Let’s take the example of a water valve break in an upstairs condominium unit. The water line breaks, flooding the upstairs apartment, and running down into, and ruining, interior walls, existing floors, and plaster ceilings of the unit below. In the case Klose & Associates handled, the water valve was originally installed by the condominium association when the unit was built, and there was a faulty water pressure regulator on the main water line coming into the stand alone building containing the five (5) units. The failure to regulate the pressure of the water caused the water filter to rupture many years later.
The condominium association had insurance coverage (but refused to pay) for the lines coming into the building (faulty regulator), and that insurance policy should have responded to the damage to the existing walls, floors and ceilings in the downstairs unit. The owner of the upstairs unit received payment from her insurance company of items damaged inside her apartment, and the owner of the downstairs unit received some coverage for items that she had installed in her unit, but the “master” insurance policy owned by Condominium Association should have paid for the damage caused by the failure of the pressure regulator to originally existing items in both Units. The condominium association refused to permit its insurance carrier to pay for any of the damage. [Whether that was appropriate or not should be the topic of another blog entry].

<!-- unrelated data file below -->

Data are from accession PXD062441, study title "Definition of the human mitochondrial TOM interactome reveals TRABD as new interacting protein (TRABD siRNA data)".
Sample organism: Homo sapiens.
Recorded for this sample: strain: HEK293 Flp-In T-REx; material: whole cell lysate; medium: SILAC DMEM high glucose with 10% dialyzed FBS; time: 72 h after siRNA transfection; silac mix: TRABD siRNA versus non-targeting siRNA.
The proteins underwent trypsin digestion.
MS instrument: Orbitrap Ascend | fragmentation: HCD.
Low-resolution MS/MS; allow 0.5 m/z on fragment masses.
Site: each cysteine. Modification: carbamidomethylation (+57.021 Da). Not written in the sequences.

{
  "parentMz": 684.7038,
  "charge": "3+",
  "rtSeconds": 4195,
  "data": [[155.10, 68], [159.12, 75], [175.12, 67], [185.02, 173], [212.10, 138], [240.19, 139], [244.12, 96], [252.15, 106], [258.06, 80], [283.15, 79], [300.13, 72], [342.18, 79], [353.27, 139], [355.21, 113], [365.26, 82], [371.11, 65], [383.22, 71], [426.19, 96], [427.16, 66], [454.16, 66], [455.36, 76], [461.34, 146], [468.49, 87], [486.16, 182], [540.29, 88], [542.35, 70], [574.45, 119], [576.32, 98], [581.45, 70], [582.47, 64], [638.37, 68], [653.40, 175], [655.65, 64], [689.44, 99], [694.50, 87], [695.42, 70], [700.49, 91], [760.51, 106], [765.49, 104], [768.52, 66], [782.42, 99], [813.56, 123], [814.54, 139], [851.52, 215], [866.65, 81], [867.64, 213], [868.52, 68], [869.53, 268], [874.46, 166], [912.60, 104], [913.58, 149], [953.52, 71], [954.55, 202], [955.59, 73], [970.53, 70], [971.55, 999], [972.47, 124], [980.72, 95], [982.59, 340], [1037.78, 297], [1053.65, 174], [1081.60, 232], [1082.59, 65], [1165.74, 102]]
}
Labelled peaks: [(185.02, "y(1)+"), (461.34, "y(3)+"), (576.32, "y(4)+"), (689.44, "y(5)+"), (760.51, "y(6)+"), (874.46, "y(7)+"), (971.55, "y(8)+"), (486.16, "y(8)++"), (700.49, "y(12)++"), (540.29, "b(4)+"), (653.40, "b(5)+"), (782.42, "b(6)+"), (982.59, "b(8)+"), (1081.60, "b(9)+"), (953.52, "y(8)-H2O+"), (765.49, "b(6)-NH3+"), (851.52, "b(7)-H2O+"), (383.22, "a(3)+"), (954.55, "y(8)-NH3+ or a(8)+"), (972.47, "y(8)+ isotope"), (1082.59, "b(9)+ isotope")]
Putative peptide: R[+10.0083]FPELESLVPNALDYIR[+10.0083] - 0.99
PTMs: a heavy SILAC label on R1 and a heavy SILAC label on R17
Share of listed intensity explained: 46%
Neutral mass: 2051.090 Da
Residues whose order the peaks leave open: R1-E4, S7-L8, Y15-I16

When thinking about restructuring a mortgage or even going through the foreclosure process, most homeowners are motivated by the bottom line-lower monthly mortgage payments or relief from burdening debt.
What most homeowners do not consider is that along with lower mortgage payments, they may receive an income tax bill from the Internal Revenue Service (IRS). The Internal Revenue Code, which embodies the federal tax laws, classifies some discharge or forgiveness of debt as taxable income.
In other words, if the bank agrees to foregive or reduce your principal on the mortgage you signed, then you may owe income tax on the foregiven portion of the mortgage. For example, say you restructure the mortgage on your New York State home and you consequently owe $30,000 less, that $30,000 is considered “income” and is potentially taxed. The idea is that if you borrow money, which is then not paid back, it is a debt that is not being paid back and is akin to receiving “free” money. The taxing authorities consider such foregiveness “income,” because you got the value, but are now not paying it back.